Earlier in this study I made the case that the greatest work of God was the salvation of man. I supported this thesis by the amount of time the Bible spent on that work and what it cost God, his Son. But from the perspective of man, the most awesome power that God exhibited, that they could comprehend, was when he raised Jesus from death. Only God could overcome death. From man's perspective, that was the ultimate proof of the power of God. But then Paul continues to show the exalted status of Jesus after the resurrection:
He is also showing the power of God, because it was God who put
Jesus over everything else, past present and future, at the right
hand of God. Everything is under the dominion of Jesus.
Note that Paul says that Jesus is far above, not just vertically,
but in authority over:
...rule and authority and power and dominion.
These names are the names of the spiritual powers that were worshipped by the Gnostics. Remember the Gnostics from our study of the history of the Bible? They tried to blend Greek mythology with Christianity and ended up cutting out the parts of the New Testament that were in their way, which led to the weaker source documents for the New Testaments which most of the modern translations fell victim to.
The spiritual powers are referenced in
Most scholars consider that Paul is listing these spiritual names as various grades or classes of angels. But just in case someone wanted to claim that he left out some class of spiritual being, he threw in the clause "and every name that is named, not only in this age but also in the one to come". Even if he left out a title, or name, or class of spirit, either in the past or in the future, Jesus has power, dominion over it too.
Paul is amplifying that Jesus is in charge of everything in the physical world and everything in the spirit world. He is trying to get his audience and us to realize how awesome, how powerful Jesus is; how complete is his reign, on earth and in heaven.
Jesus -- the Head over the Church:
Then Paul tells us something that still blows our mind:
Paul says that Jesus is the head of the church. Since he is over all things, has authority over all things in heaven and on earth, in the past and in the future, physical or spiritual, that is no big surprise.
But the concept that we have trouble is the analogy of Jesus as the head and of us as the church, his body. He guides, directs, controls, but we are an extension of him. We are his arms and legs here on earth. Paul says that the Church is the fullness of him. That is probably better interpreted as "the church is filled by him, who fills everything".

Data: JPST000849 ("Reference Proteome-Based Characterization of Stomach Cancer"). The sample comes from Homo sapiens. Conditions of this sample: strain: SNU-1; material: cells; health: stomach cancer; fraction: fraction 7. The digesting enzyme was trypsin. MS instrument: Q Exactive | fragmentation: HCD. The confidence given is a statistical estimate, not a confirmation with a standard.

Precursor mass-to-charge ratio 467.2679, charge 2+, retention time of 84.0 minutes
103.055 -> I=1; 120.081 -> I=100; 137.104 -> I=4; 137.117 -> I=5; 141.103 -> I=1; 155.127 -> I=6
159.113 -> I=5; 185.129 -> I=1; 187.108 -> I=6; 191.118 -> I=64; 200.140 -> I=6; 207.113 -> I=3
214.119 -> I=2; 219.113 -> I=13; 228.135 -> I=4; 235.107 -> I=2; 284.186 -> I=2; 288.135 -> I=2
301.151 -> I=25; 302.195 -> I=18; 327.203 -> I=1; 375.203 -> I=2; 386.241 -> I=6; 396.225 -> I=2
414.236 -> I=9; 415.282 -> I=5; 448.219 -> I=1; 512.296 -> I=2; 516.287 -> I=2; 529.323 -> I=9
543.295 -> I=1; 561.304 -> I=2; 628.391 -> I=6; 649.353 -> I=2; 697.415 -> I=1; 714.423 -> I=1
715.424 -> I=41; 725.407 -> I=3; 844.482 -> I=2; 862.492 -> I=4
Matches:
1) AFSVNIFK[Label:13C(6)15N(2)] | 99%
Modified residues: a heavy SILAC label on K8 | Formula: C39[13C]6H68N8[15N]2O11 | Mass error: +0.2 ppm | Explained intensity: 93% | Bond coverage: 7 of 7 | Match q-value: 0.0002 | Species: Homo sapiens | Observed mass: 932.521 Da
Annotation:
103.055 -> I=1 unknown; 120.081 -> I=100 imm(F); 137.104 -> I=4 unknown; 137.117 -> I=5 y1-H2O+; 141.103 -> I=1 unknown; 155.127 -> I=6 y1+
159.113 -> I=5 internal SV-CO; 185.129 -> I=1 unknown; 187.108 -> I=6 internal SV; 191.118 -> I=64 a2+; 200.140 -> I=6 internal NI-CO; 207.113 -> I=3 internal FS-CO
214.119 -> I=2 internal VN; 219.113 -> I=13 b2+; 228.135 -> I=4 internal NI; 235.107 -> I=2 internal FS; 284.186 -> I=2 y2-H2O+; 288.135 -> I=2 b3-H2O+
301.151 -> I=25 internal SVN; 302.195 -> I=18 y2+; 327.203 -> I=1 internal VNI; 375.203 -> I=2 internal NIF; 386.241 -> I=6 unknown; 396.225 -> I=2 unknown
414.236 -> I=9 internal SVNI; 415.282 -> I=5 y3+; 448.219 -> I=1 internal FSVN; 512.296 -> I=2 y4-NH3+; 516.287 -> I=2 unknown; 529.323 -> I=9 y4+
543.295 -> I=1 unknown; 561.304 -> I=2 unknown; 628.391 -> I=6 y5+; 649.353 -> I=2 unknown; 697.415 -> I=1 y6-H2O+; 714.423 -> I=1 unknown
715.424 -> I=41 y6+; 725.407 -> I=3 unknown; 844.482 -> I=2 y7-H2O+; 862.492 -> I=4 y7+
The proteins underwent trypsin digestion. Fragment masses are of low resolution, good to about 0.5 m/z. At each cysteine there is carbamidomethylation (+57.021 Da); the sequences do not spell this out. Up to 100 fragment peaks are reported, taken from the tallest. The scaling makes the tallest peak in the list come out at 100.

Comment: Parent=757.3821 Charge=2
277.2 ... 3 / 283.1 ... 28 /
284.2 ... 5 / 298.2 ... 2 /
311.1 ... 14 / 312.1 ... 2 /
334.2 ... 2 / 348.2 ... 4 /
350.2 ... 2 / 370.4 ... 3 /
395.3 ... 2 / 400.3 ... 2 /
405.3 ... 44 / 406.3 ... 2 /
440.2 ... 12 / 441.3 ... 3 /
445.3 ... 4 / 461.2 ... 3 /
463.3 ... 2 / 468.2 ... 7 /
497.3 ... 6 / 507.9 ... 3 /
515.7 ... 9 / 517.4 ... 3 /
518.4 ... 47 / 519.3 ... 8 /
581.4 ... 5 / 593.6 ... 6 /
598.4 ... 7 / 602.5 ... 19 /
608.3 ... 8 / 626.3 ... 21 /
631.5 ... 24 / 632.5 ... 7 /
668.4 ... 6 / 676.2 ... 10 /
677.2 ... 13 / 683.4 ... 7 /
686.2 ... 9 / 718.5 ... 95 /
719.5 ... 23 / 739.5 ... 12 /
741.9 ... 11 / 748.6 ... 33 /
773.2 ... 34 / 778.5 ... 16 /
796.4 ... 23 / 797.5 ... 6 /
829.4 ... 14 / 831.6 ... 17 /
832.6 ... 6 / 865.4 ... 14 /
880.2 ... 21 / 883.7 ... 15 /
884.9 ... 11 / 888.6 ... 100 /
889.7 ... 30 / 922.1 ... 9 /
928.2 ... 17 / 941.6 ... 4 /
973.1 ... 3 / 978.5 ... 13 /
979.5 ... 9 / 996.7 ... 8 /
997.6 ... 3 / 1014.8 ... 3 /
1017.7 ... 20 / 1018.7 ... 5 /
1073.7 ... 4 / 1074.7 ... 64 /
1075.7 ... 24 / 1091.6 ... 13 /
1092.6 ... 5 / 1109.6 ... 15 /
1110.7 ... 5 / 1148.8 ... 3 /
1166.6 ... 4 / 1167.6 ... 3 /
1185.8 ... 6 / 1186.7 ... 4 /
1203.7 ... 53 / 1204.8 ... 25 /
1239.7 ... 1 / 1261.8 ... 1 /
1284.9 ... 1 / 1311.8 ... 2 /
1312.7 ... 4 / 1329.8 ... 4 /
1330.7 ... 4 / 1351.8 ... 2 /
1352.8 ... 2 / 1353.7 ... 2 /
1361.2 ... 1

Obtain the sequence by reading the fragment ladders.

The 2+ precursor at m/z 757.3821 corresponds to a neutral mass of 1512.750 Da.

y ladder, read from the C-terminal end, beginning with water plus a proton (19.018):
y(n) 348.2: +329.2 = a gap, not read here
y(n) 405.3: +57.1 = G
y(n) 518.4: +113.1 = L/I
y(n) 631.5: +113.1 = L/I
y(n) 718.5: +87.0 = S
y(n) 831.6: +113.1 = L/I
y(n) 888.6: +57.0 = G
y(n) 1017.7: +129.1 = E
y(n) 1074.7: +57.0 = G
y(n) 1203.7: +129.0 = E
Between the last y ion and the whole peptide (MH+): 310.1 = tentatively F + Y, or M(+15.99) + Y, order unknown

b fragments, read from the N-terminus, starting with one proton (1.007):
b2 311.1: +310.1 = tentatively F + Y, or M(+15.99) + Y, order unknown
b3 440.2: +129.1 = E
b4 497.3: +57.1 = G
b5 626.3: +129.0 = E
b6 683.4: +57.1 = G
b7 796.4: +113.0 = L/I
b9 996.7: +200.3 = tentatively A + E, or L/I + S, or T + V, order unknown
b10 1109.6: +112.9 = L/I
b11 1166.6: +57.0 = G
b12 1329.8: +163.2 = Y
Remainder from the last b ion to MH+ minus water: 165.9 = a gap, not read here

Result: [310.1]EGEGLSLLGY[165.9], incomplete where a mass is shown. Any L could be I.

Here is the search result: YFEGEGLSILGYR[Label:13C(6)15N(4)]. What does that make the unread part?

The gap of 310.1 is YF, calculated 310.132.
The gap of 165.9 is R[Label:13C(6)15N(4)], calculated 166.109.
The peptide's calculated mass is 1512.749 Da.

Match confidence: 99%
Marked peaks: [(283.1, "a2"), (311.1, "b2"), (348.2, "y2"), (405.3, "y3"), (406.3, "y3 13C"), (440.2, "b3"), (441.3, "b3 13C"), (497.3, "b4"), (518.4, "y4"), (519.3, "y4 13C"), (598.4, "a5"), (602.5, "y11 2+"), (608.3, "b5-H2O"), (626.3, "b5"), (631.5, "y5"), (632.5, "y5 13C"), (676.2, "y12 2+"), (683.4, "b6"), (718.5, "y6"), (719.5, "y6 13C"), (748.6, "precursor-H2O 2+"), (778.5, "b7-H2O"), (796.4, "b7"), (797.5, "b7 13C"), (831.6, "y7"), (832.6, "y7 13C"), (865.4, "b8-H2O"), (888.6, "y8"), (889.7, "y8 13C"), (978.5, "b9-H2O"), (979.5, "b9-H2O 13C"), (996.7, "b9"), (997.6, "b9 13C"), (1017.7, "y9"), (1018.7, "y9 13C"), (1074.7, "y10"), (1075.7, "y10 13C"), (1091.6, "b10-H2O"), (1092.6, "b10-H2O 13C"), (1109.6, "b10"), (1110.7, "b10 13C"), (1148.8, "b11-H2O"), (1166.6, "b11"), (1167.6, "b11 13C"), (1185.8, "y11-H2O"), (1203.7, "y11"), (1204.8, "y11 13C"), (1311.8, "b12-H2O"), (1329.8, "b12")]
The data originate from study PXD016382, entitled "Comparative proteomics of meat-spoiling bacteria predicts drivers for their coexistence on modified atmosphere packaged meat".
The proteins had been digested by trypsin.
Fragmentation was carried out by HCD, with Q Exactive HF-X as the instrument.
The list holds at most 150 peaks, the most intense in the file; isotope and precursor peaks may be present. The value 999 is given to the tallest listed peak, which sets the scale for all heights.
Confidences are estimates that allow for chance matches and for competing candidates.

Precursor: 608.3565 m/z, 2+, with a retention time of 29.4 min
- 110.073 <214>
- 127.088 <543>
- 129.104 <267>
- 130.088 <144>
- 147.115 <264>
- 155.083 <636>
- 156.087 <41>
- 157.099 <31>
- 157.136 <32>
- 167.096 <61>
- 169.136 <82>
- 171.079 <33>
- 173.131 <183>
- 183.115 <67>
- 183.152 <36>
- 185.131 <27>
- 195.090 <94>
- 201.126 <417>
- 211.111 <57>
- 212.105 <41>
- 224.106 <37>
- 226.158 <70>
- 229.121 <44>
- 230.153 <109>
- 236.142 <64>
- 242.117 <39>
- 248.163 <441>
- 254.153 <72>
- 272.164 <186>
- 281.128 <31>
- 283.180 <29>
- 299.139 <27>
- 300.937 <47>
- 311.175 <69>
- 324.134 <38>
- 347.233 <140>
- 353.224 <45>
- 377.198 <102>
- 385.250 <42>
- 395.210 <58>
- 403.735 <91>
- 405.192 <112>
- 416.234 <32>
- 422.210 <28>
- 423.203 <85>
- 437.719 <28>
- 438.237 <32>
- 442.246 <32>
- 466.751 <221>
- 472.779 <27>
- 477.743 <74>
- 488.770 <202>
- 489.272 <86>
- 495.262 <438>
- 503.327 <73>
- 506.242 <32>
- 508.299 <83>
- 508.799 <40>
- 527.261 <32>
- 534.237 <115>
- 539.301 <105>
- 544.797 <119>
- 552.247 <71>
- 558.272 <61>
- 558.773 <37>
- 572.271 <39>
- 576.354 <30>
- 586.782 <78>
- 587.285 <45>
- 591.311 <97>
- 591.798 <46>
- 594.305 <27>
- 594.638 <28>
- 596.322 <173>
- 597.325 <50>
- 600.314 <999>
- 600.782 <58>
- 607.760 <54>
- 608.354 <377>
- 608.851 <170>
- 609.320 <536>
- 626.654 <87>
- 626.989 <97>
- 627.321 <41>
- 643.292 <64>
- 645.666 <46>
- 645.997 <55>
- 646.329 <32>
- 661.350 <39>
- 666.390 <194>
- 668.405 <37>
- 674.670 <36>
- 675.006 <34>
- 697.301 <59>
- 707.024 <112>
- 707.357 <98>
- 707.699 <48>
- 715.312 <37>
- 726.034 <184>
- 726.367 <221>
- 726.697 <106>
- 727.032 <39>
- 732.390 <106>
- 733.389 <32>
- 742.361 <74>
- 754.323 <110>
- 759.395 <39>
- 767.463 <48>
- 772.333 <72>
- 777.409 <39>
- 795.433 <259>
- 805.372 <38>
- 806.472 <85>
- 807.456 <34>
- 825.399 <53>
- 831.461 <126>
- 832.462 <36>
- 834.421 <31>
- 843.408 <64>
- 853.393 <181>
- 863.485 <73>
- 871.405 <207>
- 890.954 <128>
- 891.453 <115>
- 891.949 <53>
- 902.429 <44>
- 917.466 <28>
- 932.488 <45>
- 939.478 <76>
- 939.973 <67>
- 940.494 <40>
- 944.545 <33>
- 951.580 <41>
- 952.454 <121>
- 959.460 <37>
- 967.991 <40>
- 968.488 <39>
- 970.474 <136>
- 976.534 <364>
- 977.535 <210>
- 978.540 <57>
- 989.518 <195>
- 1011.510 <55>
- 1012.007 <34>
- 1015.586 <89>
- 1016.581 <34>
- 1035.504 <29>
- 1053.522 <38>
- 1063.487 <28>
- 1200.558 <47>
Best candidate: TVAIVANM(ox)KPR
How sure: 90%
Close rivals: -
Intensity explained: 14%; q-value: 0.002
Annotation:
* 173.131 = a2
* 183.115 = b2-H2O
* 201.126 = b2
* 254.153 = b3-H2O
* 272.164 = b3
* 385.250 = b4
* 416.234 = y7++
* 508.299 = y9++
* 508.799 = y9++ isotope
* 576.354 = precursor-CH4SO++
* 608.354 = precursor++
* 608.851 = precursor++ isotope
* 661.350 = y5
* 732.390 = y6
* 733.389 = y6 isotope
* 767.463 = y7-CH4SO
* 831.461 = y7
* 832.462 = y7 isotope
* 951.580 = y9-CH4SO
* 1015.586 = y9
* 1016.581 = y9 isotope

The point here is that the church is empowered, enabled by Jesus. If the Church takes off on its own agenda, expect failure. The Church is merely a human extension of Jesus and its sole effective power is from Jesus.
Let's try an analogy to try to get our minds around this concept. Remember from the beginning of this letter, Paul has acknowledged the divisions of the world: Jew and Gentile, Greek and barbarian. He sets the premise that the world is broken into parts -- conflicting parts. But he says that Jesus came to unify all the factions, to create one entity of believers, without division. Jesus is the cure that God sent.
Let's assume that a small group of research doctors discover a cure for cancer. But they cannot treat all the cancer patients in the world. The cure for cancer is a combination of the discovery of what will cure it and the process and implementation of the rollout to get it to all the patients in the world, now and in the future. Of course this rollout would be the distribution of the knowledge and the medicines to all the oncologists and other related physicians in the world, who can in turn treat the millions of patients. Without the rollout to the treating physicians, the cure is not complete.
God designed the cure for the broken and dysfunctional disease of man called sin and separation from God. The cure is Jesus. But the rollout of the cure is via the Church. The Church is the corps of treating physicians in my analogy. Without the Church, the cure does not get to the people of the world. We are God's assigned treating physicians to bring the cure (Jesus) to those not already cured.
We as the Church are literally his body to deliver the cure. We are the hands to do the work of Jesus on earth; we are the feet to run his errands; and the voice to speak his words.
Let me cap this concept with an old story to make the point.
After Jesus had been crucified and went to Heaven, the angels were sitting around one day visiting with him. Gabriel asked Jesus, "You really suffered for men down on earth didn't you?" Jesus said, "Yes I did." Gabriel said "Do they understand how much you love them to have done that for them?" Jesus said, "Not many do. Right now only a few in Palestine, Peter and James and John and a few others. I have asked them to make it the purpose of their lives to tell others, and for the others to tell still others, and so on until every man on earth knows what I did for them." Gabriel looked a little skeptical, knowing what weak beings men are. "What if Peter and James and John get tired? What if the others tire or forget? What if way in the future, in the 21st century, people just don't tell people about you and what you did for them? What is the backup plan?"
Jesus answered confidently, " There is no backup plan. I am counting on them."
When Paul says that the Church is the body and Jesus is the head, Paul is saying that Jesus is counting on us. There is no backup plan.
...we will start with Chapter 2, dealing with the Past, present and future of Christians. Read through the Chapter in preparation for next week.